[postgis-users] Performace problems with 250.000.000 points

Patricio Cifuentes Ithal pcifuentes at siigsa.cl
Tue Jul 24 08:50:44 PDT 2007

```Is very good with JOIN,
More RAM. 200MB = 10% for 2GB and you have 64? In share_buffer,
Aplicate case box3d, extension the view.

Sorry my English... I talk spanglish.. jeje :D

Patricio Cifuentes Ithal
Ingeniero en Informática

SIIGSA
www.siigsa.cl
56-2 204 60 22

> -----Mensaje original-----
> De: postgis-users-bounces at postgis.refractions.net [mailto:postgis-
> users-bounces at postgis.refractions.net] En nombre de Mark Cave-Ayland
> Enviado el: martes, 24 de julio de 2007 11:31
> Para: PostGIS Users Discussion
> Asunto: Re: [postgis-users] Performace problems with 250.000.000 points
>
> On Tue, 2007-07-24 at 15:26 +0200, Boehm, Andreas wrote:
> > Hi list,
> >
> > working with an huge data table I've massive performance problems.
> >
> > Here's the scenario:
> > There is one table trees, containing about random 250.000.000 points
> > within the square (x = 100000 / y = 100000). SRID is -1. A second
> table
> > land_parcel contains about 900.000 polygons (1 ring with 17 points).
> > These polygons are uniformly distributed within the square from lower
> > left to upper right.
> >
> > The task is to read all the trees within a specific land_parcel.
> > Something like
> > 	select x(t.geom), y(t.geom)
> > 	from land_parcel as l, trees as t
> > 	where (l.lp_id = 123456)
> > 	and (l.geom && t.geom) and Contains(l.geom, t.geom)
> >
> > The problem is that the execution of this query takes ages. Although
> the
> > result set is very small (approximately 25 trees).
> > In the first attempts I measured an average computation time of 366 s
> > for selecting one random land_parcel. The maximum computation time I
> > measured was about 700 s. In the meantime I've got better results
> (see
> > below).
> >
> > My assumption is that the bottle neck is the geo index. Reading the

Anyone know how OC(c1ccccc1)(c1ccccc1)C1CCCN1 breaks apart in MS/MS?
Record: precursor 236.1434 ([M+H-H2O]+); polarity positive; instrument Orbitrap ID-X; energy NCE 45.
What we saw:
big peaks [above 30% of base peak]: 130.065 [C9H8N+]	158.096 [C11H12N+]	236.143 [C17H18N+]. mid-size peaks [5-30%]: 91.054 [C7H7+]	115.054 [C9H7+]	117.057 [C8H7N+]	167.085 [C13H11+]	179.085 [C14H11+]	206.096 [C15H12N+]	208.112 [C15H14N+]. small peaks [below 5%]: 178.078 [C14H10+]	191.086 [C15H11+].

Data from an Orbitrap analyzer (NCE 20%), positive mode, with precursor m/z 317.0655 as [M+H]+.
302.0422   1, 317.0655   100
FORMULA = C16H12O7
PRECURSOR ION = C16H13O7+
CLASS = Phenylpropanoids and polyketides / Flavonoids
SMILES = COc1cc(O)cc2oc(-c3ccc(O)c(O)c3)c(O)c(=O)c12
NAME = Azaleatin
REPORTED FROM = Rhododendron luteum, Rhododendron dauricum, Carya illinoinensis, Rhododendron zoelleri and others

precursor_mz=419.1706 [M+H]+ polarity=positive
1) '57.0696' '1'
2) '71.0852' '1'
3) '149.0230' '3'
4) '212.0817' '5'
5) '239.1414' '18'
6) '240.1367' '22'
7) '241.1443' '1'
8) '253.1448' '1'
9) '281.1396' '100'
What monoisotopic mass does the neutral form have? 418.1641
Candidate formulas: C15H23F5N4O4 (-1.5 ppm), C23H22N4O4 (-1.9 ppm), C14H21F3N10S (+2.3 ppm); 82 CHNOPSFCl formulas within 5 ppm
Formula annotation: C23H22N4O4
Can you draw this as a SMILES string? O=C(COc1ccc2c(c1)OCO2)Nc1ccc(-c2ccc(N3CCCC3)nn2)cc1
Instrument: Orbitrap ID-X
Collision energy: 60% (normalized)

> 100
> > first land_parcels in a loop I got the result for the 1st land_parcel
> > after 12 s. The times for the following land_parcels are decreasing
> (7
> > s, 6 s, ... 0.5 s).
> > There is an other thing, too. If you once picked a random land_parcel
> > the computation for a neighbour land_parcel is much faster.
> >
> > PostgreSQL is running on a windows machine (Win 2003 Server) with an
> > Intel Core2 CPU 6700, 2.66 GHz, 2 GB RAM and a 1.1 TB RAID 5. CPU
> usage
> > is low, I/O traffic is height, mem usage is about 80 MB.
> >
> > I've already walked through Mark's tuning guide. Here are some
> snippets
> > of the configuration file:
> > 	shared_buffers = 64MB
> > 	effective_cache_size = 196MB
> > 	random_page_cost = 4
> > I've altered the tables:
> > 	ALTER TABLE trees ALTER COLUMN geom SET STATISTICS 1000;
> > 	ALTER TABLE trees ALTER COLUMN tr_id SET STATISTICS 1000;
> > 	ALTER TABLE land_parcel ALTER COLUMN geom SET STATISTICS 1000;
> > 	ALTER TABLE land_parcel ALTER COLUMN lp_id SET STATISTICS 1000;
> > I've done several vacuum analyzes.
> > I've done a reindex on trees and land_parcels.
> > I've re-clusterd the table trees
> > 	CLUSTER trees_index ON trees;
> >
> > The clustering was successful. The average time for one land_parcel
> is
> > 9.7 s. But this is still to slow. Running the scenario in ArcSDE /
> > Oracle the average computation time is approximately 1.4 s.
> >
> > Has anybody still an idea? Or are 250.000.000 points just too many
> > items?
> > Thanks
> >
> > Andreas
>
>
> Hi Andreas,
>
> Glad you found the tuning guide useful ;)
>
> Firstly break the query down into its two main indexable components and
> check the speed and number of rows returned for each, e.g.
>
>
> SELECT * FROM land_parcel WHERE lp_id = 123456;
>
> then:
>
> SELECT * FROM trees WHERE geom && (SELECT geom FROM land_parcel WHERE
> lp_id = 123456);
>
>
> to see if that works any better (I suspect the second query will be
> faster since it eliminates the nested loop in your plan). Hopefully
> this
> should be enough information to get you on your way, otherwise we need
> to see the EXPLAIN ANALYZE output rather than just EXPLAIN. This is
> because the former contains extra cost information indicating exactly
> why the planner made its current choice of plan.
>
>
> Kind regards,
>
> Mark.
>
> --
> ILande - Open Source Consultancy
> http://www.ilande.co.uk
>
>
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